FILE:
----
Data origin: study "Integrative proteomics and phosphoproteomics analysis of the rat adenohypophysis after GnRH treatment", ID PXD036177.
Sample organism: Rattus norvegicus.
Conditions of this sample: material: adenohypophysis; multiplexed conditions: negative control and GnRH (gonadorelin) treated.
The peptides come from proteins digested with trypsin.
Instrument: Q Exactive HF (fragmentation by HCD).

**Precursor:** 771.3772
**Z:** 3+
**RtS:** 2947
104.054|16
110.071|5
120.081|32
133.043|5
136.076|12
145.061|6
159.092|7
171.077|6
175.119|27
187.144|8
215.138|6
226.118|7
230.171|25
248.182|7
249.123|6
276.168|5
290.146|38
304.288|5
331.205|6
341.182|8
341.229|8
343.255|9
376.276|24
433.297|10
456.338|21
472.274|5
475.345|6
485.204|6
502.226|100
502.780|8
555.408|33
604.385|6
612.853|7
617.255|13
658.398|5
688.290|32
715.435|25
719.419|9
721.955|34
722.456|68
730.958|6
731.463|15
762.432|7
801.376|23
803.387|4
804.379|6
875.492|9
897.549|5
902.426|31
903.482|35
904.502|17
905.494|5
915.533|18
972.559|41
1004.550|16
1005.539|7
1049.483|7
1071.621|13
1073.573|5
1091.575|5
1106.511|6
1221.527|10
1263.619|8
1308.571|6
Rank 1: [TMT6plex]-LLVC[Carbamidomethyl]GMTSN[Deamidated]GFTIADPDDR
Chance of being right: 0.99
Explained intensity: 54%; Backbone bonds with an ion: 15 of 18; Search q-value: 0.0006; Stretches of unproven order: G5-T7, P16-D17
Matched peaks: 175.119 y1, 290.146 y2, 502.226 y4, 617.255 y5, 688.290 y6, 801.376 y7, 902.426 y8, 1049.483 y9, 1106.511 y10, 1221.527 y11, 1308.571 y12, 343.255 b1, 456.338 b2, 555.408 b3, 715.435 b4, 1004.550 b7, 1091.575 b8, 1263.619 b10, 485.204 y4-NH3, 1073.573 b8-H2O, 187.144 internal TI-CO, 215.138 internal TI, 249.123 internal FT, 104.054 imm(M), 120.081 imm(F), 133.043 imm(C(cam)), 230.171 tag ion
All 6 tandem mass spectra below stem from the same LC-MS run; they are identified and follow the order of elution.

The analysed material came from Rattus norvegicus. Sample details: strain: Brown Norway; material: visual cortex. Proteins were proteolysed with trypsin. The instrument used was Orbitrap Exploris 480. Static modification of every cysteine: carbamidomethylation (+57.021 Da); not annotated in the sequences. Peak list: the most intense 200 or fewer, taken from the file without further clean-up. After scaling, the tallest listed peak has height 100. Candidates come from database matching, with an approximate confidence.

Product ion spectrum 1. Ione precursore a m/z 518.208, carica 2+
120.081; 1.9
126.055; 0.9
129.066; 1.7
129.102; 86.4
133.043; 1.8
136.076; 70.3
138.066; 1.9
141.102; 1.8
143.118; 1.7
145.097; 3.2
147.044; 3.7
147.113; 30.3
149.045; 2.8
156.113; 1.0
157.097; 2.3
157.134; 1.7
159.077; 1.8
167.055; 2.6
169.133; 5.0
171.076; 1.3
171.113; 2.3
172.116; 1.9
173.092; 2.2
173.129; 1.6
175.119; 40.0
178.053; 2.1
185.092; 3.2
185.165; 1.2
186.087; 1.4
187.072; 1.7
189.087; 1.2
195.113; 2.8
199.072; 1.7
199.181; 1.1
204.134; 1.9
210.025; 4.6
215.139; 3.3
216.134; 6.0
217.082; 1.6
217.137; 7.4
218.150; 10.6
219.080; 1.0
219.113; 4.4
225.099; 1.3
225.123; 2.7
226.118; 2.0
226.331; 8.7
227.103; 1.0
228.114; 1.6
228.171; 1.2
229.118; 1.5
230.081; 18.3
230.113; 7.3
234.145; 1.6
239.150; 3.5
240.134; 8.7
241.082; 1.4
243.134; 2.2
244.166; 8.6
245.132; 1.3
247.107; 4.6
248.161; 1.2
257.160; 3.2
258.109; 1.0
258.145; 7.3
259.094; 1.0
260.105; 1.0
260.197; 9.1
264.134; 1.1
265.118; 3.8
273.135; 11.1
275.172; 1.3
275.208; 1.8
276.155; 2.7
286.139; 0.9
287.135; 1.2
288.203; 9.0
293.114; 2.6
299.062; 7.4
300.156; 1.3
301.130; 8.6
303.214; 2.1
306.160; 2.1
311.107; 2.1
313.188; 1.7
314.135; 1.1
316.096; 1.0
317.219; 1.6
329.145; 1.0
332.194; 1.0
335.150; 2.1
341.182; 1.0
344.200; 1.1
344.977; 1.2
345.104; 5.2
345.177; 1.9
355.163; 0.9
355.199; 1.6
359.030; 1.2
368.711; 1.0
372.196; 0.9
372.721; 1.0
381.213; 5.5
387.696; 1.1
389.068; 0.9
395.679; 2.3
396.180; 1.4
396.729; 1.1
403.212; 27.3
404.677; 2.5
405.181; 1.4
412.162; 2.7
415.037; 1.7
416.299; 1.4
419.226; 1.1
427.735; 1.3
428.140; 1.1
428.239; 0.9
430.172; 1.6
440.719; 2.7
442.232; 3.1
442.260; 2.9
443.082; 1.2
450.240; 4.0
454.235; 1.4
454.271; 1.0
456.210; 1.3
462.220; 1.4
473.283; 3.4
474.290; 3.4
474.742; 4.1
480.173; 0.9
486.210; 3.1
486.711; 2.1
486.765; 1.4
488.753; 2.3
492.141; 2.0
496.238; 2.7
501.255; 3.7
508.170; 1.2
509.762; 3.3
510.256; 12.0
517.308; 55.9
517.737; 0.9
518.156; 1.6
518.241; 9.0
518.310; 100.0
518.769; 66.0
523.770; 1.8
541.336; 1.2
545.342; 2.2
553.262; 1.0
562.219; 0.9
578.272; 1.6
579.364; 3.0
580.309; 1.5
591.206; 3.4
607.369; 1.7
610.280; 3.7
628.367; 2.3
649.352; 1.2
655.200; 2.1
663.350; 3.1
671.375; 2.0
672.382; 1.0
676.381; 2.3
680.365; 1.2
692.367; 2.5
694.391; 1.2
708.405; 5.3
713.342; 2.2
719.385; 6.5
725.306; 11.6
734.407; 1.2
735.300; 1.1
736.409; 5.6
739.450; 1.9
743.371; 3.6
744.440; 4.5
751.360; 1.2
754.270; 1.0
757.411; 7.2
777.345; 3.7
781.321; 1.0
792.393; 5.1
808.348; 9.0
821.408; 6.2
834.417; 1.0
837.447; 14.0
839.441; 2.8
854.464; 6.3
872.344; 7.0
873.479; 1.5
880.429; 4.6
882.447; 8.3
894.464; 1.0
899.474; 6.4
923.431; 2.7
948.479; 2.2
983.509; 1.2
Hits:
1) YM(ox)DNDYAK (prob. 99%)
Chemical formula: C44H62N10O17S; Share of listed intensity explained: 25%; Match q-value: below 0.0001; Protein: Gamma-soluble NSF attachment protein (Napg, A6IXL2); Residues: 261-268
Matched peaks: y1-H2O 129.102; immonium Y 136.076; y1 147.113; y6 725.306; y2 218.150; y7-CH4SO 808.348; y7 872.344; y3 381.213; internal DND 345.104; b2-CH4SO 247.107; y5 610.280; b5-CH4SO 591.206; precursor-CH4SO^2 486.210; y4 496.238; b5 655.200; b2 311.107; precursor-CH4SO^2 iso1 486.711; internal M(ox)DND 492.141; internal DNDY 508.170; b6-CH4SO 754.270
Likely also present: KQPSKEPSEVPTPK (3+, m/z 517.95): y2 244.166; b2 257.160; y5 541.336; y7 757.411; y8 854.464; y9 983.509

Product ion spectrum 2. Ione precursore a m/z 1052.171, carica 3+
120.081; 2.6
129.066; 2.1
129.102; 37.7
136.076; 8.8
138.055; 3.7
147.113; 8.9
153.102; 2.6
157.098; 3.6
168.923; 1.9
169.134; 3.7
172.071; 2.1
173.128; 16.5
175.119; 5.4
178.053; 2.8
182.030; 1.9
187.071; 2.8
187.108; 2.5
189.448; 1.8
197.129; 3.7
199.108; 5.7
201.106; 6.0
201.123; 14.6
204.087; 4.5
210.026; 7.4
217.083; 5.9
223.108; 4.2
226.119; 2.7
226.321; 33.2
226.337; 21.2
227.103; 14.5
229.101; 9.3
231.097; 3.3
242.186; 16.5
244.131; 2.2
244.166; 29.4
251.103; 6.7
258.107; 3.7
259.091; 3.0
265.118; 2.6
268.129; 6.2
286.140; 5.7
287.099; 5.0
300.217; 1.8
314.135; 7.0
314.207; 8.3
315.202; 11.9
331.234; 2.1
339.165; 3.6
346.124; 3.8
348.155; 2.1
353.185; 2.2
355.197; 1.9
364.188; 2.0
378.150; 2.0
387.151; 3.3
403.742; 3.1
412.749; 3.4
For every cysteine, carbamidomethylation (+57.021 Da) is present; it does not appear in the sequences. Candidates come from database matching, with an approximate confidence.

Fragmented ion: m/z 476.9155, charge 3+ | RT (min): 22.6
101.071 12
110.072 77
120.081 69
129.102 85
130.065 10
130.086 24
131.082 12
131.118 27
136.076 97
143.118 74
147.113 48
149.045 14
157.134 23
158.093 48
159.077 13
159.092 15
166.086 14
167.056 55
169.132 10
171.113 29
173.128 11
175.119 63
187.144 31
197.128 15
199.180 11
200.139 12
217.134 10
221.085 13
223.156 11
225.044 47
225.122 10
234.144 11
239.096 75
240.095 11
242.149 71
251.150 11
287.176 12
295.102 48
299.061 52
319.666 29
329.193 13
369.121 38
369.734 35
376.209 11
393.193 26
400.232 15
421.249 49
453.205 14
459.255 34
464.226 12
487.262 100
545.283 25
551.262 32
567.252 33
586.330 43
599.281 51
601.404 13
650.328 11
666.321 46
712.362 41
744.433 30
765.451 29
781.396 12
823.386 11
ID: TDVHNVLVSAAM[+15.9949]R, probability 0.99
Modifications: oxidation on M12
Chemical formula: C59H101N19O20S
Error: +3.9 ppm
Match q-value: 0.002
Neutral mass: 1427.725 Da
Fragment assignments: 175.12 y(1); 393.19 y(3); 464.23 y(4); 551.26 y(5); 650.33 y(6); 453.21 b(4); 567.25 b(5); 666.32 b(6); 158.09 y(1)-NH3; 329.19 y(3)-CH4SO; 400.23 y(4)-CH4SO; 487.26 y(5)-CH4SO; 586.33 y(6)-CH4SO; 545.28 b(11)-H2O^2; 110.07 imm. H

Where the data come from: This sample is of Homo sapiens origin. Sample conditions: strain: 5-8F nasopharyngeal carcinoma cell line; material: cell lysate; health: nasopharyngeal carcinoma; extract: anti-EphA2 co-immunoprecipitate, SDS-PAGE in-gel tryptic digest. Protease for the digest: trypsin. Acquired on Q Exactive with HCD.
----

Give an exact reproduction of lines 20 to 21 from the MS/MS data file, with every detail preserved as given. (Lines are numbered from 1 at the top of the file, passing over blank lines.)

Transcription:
226.118|7
230.171|25